Category Archives: celebrating

The Power of Community

Our students are writers, but even a few short weeks ago many didn’t see themselves that way.  They were worried that they didn’t know how to spell, that their writing wasn’t “right,” that others knew something that they didn’t about this mysterious practice called writing.

Like we do every year, we’ve been working to build a community of learners and writers in our multiage class of first, second and third graders. And like Margaret Simon reminds us all in her #digilit post this week, that requires practice, patience, and persistence. Margaret was talking about the use of digital tools–but I would argue, it is the same with or without the digital tools.  But I want to remind us (and myself) that practice doesn’t mean drudgery.  Instead it means establishing a practice, regular opportunities to write in meaningful ways.  It means low stakes opportunities to explore the possibilities of writing, to play with words, to share your attempts with others who are also trying on and experimenting.  And it means knowing that your first attempt is not your only attempt, that writing takes time and multiple iterations that come from layering inspiration, mentor texts, and supportive instruction.

A week ago, we were inspired by the life and poetry of e.e.cummings.  (If you have not yet read the picture book biography of cummings by Matthew Burgess, Enormous Smallness–you should.  It’s quite a treat!) Burgess’s description of cummings exploring the world with “his eyes on tiptoes” made an impression on our young writers.  After studying love is a place by cummings along with a few other poems by various authors as mentors, our students set out to compose a poem about something they love.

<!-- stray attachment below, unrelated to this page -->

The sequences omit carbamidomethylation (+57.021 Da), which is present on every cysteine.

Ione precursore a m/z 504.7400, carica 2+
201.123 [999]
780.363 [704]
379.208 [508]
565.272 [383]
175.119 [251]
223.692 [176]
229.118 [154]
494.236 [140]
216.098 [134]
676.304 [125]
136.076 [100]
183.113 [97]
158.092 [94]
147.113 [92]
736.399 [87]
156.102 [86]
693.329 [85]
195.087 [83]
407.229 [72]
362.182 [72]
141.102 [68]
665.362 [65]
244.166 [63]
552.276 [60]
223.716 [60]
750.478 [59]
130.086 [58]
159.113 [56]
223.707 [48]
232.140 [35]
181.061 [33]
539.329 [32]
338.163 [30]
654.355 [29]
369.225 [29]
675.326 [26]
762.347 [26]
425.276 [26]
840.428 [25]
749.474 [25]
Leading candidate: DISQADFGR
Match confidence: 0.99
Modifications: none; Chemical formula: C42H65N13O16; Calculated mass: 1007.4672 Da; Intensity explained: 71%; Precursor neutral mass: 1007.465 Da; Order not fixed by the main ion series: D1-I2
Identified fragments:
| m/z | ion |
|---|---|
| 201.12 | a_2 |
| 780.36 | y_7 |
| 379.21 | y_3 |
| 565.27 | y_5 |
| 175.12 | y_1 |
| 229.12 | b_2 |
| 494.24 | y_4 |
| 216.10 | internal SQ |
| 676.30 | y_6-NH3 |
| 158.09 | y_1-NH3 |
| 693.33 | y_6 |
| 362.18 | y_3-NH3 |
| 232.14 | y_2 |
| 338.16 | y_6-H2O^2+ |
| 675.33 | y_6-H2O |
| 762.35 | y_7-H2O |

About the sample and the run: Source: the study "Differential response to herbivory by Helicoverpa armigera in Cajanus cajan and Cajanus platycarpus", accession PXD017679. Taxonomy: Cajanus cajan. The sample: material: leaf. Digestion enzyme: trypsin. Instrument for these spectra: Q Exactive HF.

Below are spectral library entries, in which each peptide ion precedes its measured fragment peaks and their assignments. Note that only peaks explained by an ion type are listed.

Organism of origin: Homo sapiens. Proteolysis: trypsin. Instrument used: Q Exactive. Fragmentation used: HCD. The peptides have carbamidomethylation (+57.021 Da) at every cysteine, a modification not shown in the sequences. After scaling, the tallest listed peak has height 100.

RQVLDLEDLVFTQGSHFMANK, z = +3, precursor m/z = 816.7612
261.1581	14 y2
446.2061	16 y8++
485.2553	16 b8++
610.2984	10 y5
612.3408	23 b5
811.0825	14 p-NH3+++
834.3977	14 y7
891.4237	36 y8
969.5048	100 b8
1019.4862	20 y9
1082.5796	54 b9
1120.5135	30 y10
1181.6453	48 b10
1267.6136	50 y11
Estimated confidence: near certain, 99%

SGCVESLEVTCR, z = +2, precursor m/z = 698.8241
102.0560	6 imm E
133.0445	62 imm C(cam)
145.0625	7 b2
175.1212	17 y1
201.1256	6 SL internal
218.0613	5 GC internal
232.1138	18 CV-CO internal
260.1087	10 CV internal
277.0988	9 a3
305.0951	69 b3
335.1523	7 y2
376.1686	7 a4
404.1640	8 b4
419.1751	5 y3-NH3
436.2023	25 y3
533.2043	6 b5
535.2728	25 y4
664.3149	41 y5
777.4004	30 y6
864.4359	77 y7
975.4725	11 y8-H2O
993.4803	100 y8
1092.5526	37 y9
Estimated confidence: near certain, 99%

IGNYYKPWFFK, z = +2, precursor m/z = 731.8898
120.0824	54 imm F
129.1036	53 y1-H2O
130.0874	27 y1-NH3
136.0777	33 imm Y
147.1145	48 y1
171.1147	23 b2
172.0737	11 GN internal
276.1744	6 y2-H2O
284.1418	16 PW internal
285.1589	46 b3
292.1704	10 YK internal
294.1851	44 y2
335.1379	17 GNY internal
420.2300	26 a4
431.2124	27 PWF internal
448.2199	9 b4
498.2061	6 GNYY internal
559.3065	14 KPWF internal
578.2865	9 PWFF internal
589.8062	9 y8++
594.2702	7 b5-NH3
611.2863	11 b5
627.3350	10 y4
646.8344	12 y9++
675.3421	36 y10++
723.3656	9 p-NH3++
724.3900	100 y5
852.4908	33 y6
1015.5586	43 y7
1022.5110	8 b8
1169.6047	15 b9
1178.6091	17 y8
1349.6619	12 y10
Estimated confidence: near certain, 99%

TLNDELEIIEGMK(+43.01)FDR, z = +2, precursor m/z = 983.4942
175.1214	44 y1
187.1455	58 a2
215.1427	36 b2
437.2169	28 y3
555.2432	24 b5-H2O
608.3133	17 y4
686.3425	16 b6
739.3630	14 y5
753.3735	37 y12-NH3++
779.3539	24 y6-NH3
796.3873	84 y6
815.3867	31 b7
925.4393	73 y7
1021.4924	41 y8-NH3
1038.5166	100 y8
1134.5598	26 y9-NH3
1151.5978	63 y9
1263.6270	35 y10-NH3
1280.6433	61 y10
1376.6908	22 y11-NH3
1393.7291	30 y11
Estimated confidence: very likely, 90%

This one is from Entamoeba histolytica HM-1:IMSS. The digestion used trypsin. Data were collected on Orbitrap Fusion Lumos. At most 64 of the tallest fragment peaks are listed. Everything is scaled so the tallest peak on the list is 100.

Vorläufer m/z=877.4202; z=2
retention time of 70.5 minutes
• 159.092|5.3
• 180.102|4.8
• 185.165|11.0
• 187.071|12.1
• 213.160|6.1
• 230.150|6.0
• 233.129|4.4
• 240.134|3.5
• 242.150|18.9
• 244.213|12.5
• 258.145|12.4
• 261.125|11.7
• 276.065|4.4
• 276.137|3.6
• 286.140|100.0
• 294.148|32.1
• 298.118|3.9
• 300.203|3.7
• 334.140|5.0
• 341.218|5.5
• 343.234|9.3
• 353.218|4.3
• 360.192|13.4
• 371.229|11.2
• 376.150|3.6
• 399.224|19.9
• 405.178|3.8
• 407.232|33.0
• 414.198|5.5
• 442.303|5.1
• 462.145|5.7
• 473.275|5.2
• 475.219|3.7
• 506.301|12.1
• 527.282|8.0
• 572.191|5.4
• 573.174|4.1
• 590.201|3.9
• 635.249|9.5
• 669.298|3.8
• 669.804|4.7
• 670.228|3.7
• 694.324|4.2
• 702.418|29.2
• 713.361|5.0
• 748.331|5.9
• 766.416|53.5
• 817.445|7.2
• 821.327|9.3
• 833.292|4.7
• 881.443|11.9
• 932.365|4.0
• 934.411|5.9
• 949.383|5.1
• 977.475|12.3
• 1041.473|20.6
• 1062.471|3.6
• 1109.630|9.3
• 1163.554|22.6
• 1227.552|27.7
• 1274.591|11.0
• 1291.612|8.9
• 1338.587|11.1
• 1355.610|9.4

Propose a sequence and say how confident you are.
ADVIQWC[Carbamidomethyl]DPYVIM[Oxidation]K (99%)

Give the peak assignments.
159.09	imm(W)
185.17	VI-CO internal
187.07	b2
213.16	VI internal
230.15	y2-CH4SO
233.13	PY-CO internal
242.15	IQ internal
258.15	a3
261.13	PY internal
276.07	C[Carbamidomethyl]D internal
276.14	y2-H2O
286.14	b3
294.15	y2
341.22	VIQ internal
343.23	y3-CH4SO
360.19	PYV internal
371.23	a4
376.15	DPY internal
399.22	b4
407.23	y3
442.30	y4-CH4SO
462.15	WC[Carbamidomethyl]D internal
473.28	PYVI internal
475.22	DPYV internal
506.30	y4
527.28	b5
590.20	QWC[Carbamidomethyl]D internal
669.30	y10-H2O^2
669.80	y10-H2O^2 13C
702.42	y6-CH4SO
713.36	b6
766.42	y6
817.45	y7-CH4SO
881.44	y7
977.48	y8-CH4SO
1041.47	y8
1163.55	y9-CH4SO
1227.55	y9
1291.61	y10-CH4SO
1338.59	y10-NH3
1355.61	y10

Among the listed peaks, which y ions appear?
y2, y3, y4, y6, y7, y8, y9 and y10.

They wrote these poems in layers–a little each day over the course of a week–and in a community of other poets (including their teachers) working to express their thinking and visions about something they care about. We read our works-in-progress, noting language we loved, noticing techniques we could borrow, and learning how to “fit” something into a page already full.  (A major impediment to revision for young students…we continually work to show our writers how to make changes without erasing or starting over!)

The resulting poems are magical…and incredibly varied.  From the one that begins, “Shall I compare winter with a magical place…” (inspired by her own knowledge of Shakespeare and her love of snow and ice) to the one that ends, “Time doesn’t exist on a boat on the ocean when fishing,” my heart swells knowing that the power of our writing community has taken hold.